Concise, critical reviews of books, exhibitions, and projects in all areas and periods of art history and visual studies
January 25, 2001
Carmen Bambach Drawing and Painting in the Italian Renaissance Workshop: Theory and Practice, 1300-1600 Cambridge University Press, 1999. 548 pp.; 14 color ills.; 209 b/w ills. Cloth $125.00 (0521402182)

It is a truth almost universally acknowledged that in order to get the right answers, you have to ask the right questions. Similarly, in order to write a good doctoral thesis, you have to choose a good subject. This book, like many another first book in the history of art, is the author’s doctoral thesis (Yale, 1988) writ large, and she certainly picked a fantastic topic. The result is one of the most useful books ever written on Italian Renaissance drawings, albeit—it has to be admitted—scarcely one of the most approachable.

In saying this, I do not intend to suggest that Carmen Bambach’s lucidity of exposition in Drawing and Painting in the Italian Renaissance Workshop: Theory and Practice, 1300-1600 is anything other than exemplary. The large structure of the book is extremely clear, and the individual sections are models of their kind. The problem lies with the subject matter of the book, which is at times robustly technical, and therefore considerably more demanding than most conventional, evaluative art history texts. For in spite of its somewhat grandiloquent title, this is a book that revels in the nitty-gritty. The author begins by writing that “This book is in great part about the perspiration behind artistic genius” (xi), and leaves the sometimes exhausted, if admiring, reader, in no doubt that she has used her own fair share of intellectual elbow grease too. Presumably the Cambridge University Press (which has done her proud by the illustrations) would have drawn the line at calling the author’s magnum opus “All you ever wanted to know about cartoons but were afraid to ask,” but that might have been a more accurate summing-up of its theme.

The book consists of eleven chapters, by no means all of identical length (some extend to over sixty pages, others to less than ten). Chapter 1 (“From Workshop Practice to Design Theory”) is devoted to introducing the subject, initially by means of a case study of the large fragment, now in Capodimonte, of the cartoon for Michelangelo’s Crucifixion of Saint Peter in the Pauline Chapel in the Vatican. The author explains that there is a patch with unrelated pricked outlines on the upper right of the fragment, and identifies it as a “substitute cartoon” (see below) for Saint Peter’s “nude pelvic area” (in her rather coy formulation). The forensic accuracy of this analysis sets the tone for the rest of the book. Bambach is a Sherlock Holmes who is bound to make some of the rest of us feel like Inspector Lestrade: she may not be able to identify numberless different kinds of cigar ash, but she has employed every conceivable scientific and technical means to assist her good, old-fashioned hard looking. She knows from which side sheets of paper were originally pricked. She has superimposed tracings of cartoons on paintings and frescoes to see if they really match. She endeavors to make distinctions between charcoal, black chalk, and leadpoint. In all such respects, she is almost invariably to be trusted.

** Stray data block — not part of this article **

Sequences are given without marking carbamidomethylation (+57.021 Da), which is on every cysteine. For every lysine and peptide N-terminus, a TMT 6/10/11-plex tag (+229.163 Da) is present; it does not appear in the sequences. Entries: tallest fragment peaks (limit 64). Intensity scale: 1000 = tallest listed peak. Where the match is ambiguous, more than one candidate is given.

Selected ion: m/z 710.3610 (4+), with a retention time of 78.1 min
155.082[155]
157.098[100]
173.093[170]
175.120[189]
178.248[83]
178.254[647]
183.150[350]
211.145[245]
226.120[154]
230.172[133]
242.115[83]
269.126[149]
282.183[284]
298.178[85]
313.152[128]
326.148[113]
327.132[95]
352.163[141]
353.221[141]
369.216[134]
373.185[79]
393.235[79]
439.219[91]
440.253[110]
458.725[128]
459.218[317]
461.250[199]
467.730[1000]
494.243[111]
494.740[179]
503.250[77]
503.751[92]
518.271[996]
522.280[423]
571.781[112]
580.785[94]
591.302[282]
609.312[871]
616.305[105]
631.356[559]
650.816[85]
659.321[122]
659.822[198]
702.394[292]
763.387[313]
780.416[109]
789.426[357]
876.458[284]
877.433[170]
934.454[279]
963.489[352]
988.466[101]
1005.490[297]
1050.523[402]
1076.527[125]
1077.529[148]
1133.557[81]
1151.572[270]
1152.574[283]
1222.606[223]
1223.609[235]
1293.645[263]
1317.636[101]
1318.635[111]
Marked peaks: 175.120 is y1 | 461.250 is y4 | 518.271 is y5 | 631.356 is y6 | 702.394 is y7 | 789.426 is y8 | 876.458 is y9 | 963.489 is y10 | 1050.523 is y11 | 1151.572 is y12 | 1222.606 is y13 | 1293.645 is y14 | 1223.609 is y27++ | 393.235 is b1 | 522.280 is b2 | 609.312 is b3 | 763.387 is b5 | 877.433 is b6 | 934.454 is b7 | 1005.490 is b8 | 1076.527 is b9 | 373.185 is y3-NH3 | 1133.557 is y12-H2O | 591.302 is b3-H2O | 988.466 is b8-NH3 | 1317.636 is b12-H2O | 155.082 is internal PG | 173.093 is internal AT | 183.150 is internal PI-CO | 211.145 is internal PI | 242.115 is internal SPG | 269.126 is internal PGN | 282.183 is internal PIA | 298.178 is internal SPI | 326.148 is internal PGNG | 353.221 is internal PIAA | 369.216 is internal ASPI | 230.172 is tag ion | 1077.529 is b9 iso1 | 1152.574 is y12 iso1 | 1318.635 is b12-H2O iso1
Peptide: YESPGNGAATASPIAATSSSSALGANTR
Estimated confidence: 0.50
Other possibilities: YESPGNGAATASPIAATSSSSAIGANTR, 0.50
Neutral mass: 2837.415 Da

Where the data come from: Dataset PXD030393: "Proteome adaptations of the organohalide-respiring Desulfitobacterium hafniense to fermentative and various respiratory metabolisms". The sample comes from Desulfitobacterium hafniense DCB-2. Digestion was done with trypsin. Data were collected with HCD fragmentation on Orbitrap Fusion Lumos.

The self explanatory Chapter 2, entitled “Processes, Materials, Tools, and Labor,” conveys in detail how much painful slog was involved in making cartoons, especially for monumental fresco projects. Pricking and pouncing and related techniques are all explained in a way that is bound to be plundered by anyone trying to understand this material, and the seeming absence of underdrawings—rubbed out by artists, restorers, or time—is clarified.

Chapter 3, “Traditions of Copying,” takes on a very large subject, but as always the discussion is sensibly grounded in concrete examples, and focuses on the activities of Leonardo da Vinci, Perugino, and Raphael. As is indeed more generally the case, it becomes evident here that for all the wide focus implied by the subtitle (“1300-1600”), the heart of this book is concerned with the half-century or so running from about 1480 to about 1530.

The brief Chapter 4, “The Censure of Copying Practices,” is concerned with the theoretical objections to the practice of copying. Bambach’s text is consistently illuminated by a seemingly all-embracing awareness of what treatise writers had to say about cartoons and the like, and it is striking how often bores (like Armenini) prove more enlightening than geniuses (like Vasari).

Chapter 5, “The Splendors of Ornament,” begins by drawing a distinction between patterns and cartoons. It is, of course, from the world of patterns, which needs to be replicated, that artists learned to appreciate the merits of pricking designs, and indeed of transferring them by means of stylus incisions (calco), but Bambach is surely right to seek to distinguish between the two activities. Spolvero—where dust is pounced through pricked holes—always remained the technique of choice for exceptionally complex transfers, as the reconstruction of the pricked architectural pattern used by Paris Bordone for his Annunciation in Caen graphically demonstrates.